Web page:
Take Your Coat Off, Doc, Sit a Spell
have a confession to make: I suffer from White Coat Syndrome. My brow sweats, my
heart pounds and my blood pressure spikes with each doctor’s office visit. Some
call it White
I finally have a doctor who understands this, after seeing another who insisted
on prescribing blood pressure medication for me instead of hearing me out. We even joke
about it, my good doc and his nurse and me; but only after the
readings on my wrist monitor taken before and after a few visits proved my blood
pressure is completely normal outside his office.
addition to never wearing a white coat, something that helps a lot is that my
doc is very quick-witted and always up for a chat about most anything, which is
usually what I have to offer, i.e., something I’d been thinking of mentioning to
him that has nothing at all to do with my general health and well-being let
alone the reason for my visit (diversionary tactics).
visit, when I was telling him all about a friend who used e-cigarettes to quit smoking.
She found that what she was really addicted to was drawing the smoke into her
mouth, and the inhaling and the exhaling. So she just bought the non-nicotine
cartridges instead and satiated her oral fixation with the vapor. Two months
later and she still doesn’t miss the nicotine. [Check out one of the features
"Nixing Nicotine" in our Lifestyle
for Nurses section sponsored by Dansko for more tips on quitting
But I digress (an effective diversionary tactic,
One of the other things my doc does to put me at ease is when he
comes in to the room he sits down in a chair. Although to be honest, I did not even realize this was
making me feel better until I
happened upon a study about sitting docs having happier patients by
researchers at The University of Kansas Hospital Spinal Cord Injury Center in
Kansas City, Kan.
Among the many fascinating things they discovered was if a
doctor sat down during an office visit they were perceived as spending 40% more
time with their patients, whose satisfaction scores increased accordingly. Many patients said they felt their doctor had been in the room
for at least five minutes when in reality it had not been much longer than a
And it can work for nurses, too, experts say, many noting that
the simple act of sitting down in a chair near the head of the bed instead of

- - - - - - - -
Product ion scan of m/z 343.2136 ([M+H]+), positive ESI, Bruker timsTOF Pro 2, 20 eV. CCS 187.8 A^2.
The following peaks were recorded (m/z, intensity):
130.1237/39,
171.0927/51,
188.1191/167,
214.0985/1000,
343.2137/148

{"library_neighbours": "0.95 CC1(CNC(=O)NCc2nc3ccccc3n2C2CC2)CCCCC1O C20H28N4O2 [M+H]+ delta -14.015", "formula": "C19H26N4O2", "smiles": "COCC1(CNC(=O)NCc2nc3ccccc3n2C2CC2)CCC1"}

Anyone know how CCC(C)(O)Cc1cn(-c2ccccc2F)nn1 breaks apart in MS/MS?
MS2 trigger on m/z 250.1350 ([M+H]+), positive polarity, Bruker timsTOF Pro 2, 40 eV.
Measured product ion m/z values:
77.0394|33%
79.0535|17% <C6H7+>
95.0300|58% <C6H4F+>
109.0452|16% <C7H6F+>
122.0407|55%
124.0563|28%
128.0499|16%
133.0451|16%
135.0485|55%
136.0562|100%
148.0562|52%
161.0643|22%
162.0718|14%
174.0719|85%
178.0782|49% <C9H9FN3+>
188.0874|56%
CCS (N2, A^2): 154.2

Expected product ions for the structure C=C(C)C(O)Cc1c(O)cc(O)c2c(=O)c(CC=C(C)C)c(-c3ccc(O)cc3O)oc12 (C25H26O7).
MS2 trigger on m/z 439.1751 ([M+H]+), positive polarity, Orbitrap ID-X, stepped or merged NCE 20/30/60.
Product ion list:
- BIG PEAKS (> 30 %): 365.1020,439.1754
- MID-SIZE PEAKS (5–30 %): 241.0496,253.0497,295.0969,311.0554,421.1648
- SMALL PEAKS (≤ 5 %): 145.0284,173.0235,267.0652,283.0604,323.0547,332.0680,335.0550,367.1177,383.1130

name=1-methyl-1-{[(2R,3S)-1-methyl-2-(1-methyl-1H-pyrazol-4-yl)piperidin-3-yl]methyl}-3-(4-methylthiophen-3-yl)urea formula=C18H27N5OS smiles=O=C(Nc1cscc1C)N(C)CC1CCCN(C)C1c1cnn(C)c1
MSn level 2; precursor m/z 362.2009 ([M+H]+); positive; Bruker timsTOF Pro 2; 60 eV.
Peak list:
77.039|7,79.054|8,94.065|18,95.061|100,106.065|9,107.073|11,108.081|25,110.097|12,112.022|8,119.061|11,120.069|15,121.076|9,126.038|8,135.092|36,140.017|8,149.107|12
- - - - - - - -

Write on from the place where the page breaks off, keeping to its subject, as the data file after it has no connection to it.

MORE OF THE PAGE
standing at the foot of it makes a patient feel as though the caregiver is taking greater interest in them and actively listening to their story.
Some call it "Therapeutic Presence" while others
refer to it as "Caring Presence." If the latter sounds familiar it may be
because a feature article by that title may have appeared in one of your recent
issues of ADVANCE. Written by holistic nursing expert, Veda
Andrus, EdD, MSN, RN, HN-BC, the article delves deeper into the meaning patients
put into simple gestures made by clinicians and offers ideas for how you can
incorporate being present into your nursing practice.
And as Andrus
points out, being a caring presence for patients is a notion that is especially
timely as the health reform law is implemented.
“Today, with the implementation
of the Affordable Care Act (ACA), value-based purchasing, the Hospital Consumer
Assessment of Healthcare Providers and Systems (HCAHPS), and a focus on the
patient experience, the stakes are even higher for nurses to provide sustainable
quality outcomes for their patients,” Andrus writes. “With a new focus on
reimbursement from CMS, nurses are now called upon to have an understanding of
and direct relationship with the business side of healthcare.”
Caring Presence article in its entirety here.]
I’m certain there are many of you who could tell us a story or two about making a
difference in a patient or family member’s life simply by being present and
listening when it mattered most. Or maybe you can share some tips for how to
spot the symptoms of White Coat Syndrome and prevent a patient like me from
being misdiagnosed with something more sinister.
way, we’d love to hear what you have to say by commenting on this blog [also don’t miss the ADVANCE blog The Politics
of Healthcare]. Or, share your experiences anytime via our interactive feature “Tell Us Your Nursing
Story” also in our special Lifestyle
for Nurses section.